Over the next seven days of our program, we discovered that the workshop was becoming an exchange of insights that went far beyond our initial question. Though our students approached their stories in different ways, and refracted the singular experience of living on these islands: surrounded and inundated by water, reckoning with a twice-colonised past, and caught in the climate struggle between the global north and south, which as we know is drowning in irony and inequality, both. In other words, the Plastic Passages workshop became a conversation about what it means to call the Philippine islands home.
In responding to the plastic clogging our canals, leaking into our rivers, filling up our lakes, and spilling out to our seas, an even more essential, more complete picture dawned upon our senses: the bodies of water that are all around us, shaping life in the Philippine archipelago. Our relationship with these waters tells a most fundamental story about our community, its place in the greater ecology of these lands, and the future of our island nation.
From the SOUP image series by Mandy Barker - as seen in the Follow the Water exhibition.
As the students’ stories expanded our attention and deepened our conversation, we felt it only right to place their photography within a more holistic celebration of our coasts, islands, and waters. We wanted to quite literally “follow the water,” allowing the rivers, lakes, and seas to reconnect us to our own communities, and not stopping there, to bring us beyond geopolitical borders towards a shared south-east Asian ecological sensibility, one shaped by the incredible biological and cultural diversity of the region. And so, the Plastic Passages workshop brought us to Follow the Water, a public, outdoor photography exhibit that we staged on right on the beach of Surf Town.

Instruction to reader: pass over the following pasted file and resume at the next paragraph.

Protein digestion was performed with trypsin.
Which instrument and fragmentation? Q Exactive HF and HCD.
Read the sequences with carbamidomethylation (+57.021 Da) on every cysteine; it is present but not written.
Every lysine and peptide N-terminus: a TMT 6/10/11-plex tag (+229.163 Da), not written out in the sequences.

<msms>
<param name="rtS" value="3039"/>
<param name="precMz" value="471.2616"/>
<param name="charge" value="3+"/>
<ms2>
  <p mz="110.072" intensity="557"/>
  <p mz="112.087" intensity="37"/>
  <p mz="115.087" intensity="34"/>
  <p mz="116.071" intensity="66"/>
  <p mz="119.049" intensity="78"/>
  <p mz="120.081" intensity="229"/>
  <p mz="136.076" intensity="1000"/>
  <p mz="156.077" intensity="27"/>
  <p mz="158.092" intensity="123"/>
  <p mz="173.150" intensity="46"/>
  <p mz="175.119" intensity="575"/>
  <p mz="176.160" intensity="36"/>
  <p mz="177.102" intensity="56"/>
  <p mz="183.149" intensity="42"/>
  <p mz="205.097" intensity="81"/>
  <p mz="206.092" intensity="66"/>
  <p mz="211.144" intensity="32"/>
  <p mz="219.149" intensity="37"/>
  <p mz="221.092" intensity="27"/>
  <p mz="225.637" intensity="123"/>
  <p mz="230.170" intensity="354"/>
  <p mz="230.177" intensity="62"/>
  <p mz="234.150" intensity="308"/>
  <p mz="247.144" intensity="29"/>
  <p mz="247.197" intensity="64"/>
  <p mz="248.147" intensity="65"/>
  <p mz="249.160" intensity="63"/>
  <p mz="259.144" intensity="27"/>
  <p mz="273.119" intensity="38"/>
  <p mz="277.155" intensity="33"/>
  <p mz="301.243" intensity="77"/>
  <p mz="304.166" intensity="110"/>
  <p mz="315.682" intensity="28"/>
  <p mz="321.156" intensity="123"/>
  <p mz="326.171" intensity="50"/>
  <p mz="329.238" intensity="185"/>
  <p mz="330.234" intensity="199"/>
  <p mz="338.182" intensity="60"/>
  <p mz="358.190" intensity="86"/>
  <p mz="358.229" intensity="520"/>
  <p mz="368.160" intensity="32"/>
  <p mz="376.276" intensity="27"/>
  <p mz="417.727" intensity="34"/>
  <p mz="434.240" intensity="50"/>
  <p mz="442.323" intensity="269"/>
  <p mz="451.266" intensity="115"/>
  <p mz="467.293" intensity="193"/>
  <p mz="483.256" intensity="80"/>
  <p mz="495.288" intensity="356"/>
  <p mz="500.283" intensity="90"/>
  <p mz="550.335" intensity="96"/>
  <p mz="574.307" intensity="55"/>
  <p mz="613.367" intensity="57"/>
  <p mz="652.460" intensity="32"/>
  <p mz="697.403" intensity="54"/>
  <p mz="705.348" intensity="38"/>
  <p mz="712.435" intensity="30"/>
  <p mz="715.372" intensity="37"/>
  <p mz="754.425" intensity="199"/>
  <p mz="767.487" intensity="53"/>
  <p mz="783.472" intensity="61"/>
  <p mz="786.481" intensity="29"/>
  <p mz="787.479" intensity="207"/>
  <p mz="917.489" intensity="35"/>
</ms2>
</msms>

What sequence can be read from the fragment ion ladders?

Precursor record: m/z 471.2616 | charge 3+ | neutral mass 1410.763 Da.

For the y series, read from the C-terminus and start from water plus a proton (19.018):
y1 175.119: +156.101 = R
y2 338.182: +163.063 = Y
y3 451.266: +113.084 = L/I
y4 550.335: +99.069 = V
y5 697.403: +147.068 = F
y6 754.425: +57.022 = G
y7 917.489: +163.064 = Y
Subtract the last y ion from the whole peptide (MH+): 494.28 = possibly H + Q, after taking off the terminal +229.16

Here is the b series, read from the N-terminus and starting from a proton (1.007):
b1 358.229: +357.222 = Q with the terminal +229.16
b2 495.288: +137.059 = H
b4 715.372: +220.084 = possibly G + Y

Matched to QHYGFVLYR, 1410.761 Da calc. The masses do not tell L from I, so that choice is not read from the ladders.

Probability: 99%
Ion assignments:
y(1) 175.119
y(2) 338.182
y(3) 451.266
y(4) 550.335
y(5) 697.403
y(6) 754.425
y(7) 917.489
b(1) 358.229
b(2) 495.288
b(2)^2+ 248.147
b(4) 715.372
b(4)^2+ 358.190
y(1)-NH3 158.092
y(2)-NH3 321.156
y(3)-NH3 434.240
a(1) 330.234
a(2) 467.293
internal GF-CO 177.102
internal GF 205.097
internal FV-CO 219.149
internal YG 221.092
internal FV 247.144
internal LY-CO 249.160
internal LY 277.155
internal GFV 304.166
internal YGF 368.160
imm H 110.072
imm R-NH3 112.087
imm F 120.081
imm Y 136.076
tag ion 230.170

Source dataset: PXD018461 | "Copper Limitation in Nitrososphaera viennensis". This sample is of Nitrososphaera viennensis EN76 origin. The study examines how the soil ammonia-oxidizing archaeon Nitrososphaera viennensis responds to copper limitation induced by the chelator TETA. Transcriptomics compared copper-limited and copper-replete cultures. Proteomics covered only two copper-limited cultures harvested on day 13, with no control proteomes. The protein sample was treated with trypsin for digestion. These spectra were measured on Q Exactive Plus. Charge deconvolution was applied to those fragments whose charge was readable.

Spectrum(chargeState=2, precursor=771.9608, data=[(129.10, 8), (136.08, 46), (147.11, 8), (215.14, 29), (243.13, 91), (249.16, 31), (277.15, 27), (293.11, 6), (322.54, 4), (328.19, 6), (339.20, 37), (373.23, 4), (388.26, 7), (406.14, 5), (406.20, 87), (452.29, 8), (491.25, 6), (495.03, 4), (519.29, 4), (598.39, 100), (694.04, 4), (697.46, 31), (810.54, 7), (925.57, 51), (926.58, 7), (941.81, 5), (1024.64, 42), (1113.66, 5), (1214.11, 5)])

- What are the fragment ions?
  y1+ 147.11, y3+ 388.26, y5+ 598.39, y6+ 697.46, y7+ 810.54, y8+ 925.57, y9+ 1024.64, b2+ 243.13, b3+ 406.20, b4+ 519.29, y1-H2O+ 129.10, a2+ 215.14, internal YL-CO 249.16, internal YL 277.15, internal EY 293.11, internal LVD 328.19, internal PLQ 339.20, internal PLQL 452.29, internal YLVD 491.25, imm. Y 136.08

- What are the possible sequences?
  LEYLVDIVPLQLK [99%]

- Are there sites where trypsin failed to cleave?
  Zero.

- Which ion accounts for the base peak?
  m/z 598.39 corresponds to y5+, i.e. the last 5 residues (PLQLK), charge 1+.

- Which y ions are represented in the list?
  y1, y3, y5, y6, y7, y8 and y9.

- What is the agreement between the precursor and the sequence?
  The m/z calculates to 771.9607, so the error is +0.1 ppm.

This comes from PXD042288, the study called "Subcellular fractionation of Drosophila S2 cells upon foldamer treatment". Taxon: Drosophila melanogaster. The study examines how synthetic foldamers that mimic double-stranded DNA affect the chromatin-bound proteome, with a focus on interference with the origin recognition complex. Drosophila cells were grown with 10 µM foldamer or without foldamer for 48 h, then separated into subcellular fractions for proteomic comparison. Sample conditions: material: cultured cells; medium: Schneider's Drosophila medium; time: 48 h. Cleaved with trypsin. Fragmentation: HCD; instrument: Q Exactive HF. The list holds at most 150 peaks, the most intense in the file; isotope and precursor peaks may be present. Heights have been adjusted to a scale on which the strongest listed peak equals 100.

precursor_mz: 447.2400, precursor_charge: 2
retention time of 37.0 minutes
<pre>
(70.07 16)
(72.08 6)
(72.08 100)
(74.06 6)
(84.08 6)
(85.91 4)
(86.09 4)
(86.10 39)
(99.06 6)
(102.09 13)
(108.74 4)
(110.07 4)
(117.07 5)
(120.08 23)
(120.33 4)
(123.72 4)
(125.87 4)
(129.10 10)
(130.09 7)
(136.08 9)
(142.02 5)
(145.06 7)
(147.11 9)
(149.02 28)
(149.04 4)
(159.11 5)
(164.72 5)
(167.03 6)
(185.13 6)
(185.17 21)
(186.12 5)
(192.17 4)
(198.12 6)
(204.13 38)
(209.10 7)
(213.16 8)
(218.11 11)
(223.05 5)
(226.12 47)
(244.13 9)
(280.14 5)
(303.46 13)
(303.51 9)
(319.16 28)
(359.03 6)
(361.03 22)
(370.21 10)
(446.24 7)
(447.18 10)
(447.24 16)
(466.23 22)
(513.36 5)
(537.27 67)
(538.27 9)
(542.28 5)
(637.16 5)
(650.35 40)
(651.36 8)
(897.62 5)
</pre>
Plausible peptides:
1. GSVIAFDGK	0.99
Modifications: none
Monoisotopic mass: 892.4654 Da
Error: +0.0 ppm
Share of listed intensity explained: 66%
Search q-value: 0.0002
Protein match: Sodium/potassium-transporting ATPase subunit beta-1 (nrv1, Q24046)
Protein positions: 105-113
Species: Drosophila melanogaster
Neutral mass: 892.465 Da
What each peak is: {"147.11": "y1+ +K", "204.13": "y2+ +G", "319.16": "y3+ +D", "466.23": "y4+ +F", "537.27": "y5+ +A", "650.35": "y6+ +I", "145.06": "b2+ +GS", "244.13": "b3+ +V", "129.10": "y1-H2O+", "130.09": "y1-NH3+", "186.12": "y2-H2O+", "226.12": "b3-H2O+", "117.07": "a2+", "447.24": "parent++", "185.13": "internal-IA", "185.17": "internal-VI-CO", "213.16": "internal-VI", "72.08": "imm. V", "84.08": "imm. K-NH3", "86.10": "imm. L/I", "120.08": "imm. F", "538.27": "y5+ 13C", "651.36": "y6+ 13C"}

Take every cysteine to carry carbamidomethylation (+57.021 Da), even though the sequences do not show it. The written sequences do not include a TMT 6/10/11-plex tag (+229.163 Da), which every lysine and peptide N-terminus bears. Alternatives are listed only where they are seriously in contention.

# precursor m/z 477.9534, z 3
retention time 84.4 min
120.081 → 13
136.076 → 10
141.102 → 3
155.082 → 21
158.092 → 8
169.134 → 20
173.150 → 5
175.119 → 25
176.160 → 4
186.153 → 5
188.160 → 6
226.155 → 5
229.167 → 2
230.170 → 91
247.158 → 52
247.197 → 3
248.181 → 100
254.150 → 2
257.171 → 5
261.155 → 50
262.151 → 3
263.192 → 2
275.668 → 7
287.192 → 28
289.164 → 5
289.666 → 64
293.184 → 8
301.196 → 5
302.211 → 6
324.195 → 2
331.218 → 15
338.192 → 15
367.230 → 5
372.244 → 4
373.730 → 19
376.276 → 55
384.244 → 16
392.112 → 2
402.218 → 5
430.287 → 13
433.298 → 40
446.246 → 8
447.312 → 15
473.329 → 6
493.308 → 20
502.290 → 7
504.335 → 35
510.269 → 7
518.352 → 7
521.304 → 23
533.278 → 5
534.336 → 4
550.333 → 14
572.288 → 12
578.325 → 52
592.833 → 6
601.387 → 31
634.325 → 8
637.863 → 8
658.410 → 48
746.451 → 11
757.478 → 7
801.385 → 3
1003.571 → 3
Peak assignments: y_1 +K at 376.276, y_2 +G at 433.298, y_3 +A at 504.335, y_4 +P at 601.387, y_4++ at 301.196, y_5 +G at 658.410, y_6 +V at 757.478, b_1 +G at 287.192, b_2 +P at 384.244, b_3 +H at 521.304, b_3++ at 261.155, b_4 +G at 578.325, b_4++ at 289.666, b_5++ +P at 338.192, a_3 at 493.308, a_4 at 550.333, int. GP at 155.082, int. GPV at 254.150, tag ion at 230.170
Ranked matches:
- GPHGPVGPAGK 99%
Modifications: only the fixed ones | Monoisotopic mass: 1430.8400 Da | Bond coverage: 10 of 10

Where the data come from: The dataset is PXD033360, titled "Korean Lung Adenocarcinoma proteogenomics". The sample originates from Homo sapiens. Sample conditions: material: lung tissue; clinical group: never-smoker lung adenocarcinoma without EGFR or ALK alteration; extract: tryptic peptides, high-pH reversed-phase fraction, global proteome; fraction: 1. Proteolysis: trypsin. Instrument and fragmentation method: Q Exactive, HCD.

“I always wanted to see more of the photography that changed the way I see the world in public spaces here at home,” shares Hannah in a Facebook post about the exhibit. She took the lead in curating and gathering photography stories from some of the South-east Asian photographers that helped her see the waters that surround us in a different light. The exhibit was all the things we’d spent countless sleepless nights talking about. It was all the things we wanted for the Philippines, for ourselves – stories that spoke to us, because they listened to us, emerging from our very midst.